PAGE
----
So Minamata reinvented itself, and leveraged its experience of the disaster into many kinds of relevant expertise. It is now a model city, focusing on new energy, eco tourism and many new industries. Most of these are environment related, including sustainable urban development, forestry, food and education. The name “Minamata” is increasingly associated with “environmental awareness.” Maybe it’s time for Fukushima to reinvent itself as well.

Quite a few Fukushima farmers have already quit and moved away. And regardless of how successful remediation of farmland might prove, demographic realities, specifically the lack of young people who want to continue farming, will continue to make the choice difficult. The local market for tested and approved food will probably remain, so farmers can expect some future income from food, and to be able to eat what they grow.

But the most promising possibility would seem to be shifting over to non food agricultural products. Growing corn for bioethanol is one idea; in fact Ito proposed this to the Iitate town council and found support, while farmers in Tomioka have also been experimenting with the process. Fiber products for industrial use could also be grown. Other plants, like rape (nanohana) can be grown for oil extracted from the seeds which can be used to make biodiesel, and other parts of the plant can be used to generate biogas. There are also possibilities for hemp, reeds, textiles, organic abrasives, waxes and biomass, to name a few.

For even these efforts to prove successful, however, many concerns about testing, waste products and continued consumer concerns will need to be fully and transparently addressed. In a short span Fukushima has painfully developed a shared base of valuable knowledge and experience regarding food safety and in the interactions between radioactivity, soil, and plants.

Fukushima could take advantage of this expertise and the interest worldwide, flip its injured name value, and actually become a global hub for learning about and promoting food safety, biofuels and ecologically sound restoration of damaged farmland and watersheds. Once damaged, a reputation may be fragile and elusive, but it can be restored. And one day, maybe, people will be happy to buy Fukushima’s food again.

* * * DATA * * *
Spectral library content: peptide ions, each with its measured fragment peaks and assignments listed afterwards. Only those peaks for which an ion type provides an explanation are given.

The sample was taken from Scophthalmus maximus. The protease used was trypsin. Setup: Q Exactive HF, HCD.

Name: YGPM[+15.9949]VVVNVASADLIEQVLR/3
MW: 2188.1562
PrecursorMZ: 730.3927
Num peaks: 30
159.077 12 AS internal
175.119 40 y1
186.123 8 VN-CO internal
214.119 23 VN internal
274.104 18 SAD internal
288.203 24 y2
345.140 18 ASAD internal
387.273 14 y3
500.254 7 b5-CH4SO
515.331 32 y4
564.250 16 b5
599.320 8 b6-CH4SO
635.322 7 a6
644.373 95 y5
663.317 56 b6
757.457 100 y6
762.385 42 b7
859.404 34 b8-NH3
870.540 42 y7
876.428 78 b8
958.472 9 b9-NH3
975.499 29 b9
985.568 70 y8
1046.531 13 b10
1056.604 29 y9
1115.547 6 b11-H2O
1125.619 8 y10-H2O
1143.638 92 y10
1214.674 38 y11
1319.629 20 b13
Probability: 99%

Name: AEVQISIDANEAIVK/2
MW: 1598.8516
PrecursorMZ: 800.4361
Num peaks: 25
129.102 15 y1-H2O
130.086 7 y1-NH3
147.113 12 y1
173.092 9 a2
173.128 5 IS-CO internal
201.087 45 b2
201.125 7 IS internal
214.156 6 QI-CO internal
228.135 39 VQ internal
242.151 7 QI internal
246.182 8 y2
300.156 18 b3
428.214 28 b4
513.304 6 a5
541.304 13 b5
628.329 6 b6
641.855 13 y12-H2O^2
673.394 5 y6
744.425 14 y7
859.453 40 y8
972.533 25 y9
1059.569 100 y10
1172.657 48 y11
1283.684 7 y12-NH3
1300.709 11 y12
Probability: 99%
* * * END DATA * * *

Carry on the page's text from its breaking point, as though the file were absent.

Some facts & figures

Fukushima Prefecture reports that between Aug. 25, 2012 to July 9, 2013:

  • Over 10.3 million bags of Fukushima rice were monitored for radiation, in order to clear them for market.
  • 71 of these, or 0.0007 percent, were above 100Bq/kg limit and were stopped from sale.
  • 1383 (0.01 percent) had between 51-75Bq/ kg; 20,251 (0.2 percent) between 25-50Bq/kg

Fukushima Prefecture reports that between Aug. 25, 2012 to July 9, 2013:

  • Nationwide: 87,693 items tested; 372 (0.4 percent) were above 100Bq/kg limit.
  • Fukushima Pref.: 10,655 items tested (including meat, fish, milk, wild plants and animals); 241(2.2 percent) above limit.
  • Fukushima Pref., agricultural produce only: 3211 items tested; 102 ( 3 percent) above limit.

While the Japanese 100Bq/kg limit for cesium in food is the strictest in the world, some insist that it is still too high. This in itself is worthy of a lengthy debate, and while controversial, just about everyone agrees that less is better.

Extensive information about food testing and reported results, as well as links to online sources consulted in the preparation of this article, both official and independent, can be found at the Number 1 Shimbun online site.

Azby Brown is director of the Kanazawa Institute of Technology’s Future Design Institute and a volunteer at Safecast, the radiation monitoring group.